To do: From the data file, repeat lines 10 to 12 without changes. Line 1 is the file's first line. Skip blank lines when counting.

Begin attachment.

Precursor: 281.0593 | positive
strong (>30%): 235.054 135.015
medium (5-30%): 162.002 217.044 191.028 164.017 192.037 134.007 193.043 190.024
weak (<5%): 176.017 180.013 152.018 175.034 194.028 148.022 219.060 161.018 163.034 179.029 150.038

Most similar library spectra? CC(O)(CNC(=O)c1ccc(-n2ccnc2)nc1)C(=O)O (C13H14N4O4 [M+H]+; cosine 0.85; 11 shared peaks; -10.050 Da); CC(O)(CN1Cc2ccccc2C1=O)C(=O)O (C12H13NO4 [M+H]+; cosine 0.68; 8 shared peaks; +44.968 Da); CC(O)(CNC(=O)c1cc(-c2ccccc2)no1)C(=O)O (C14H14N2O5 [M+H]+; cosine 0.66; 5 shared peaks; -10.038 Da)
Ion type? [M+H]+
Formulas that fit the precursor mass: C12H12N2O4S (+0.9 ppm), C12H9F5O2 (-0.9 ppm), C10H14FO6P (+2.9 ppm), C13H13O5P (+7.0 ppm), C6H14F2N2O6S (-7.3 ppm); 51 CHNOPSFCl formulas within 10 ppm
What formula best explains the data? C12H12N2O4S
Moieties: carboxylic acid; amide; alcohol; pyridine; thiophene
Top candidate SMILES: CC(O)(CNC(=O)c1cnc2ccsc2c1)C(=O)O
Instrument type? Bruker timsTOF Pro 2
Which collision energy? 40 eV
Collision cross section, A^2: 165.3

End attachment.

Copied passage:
Top candidate SMILES: CC(O)(CNC(=O)c1cnc2ccsc2c1)C(=O)O
Instrument type? Bruker timsTOF Pro 2
Which collision energy? 40 eV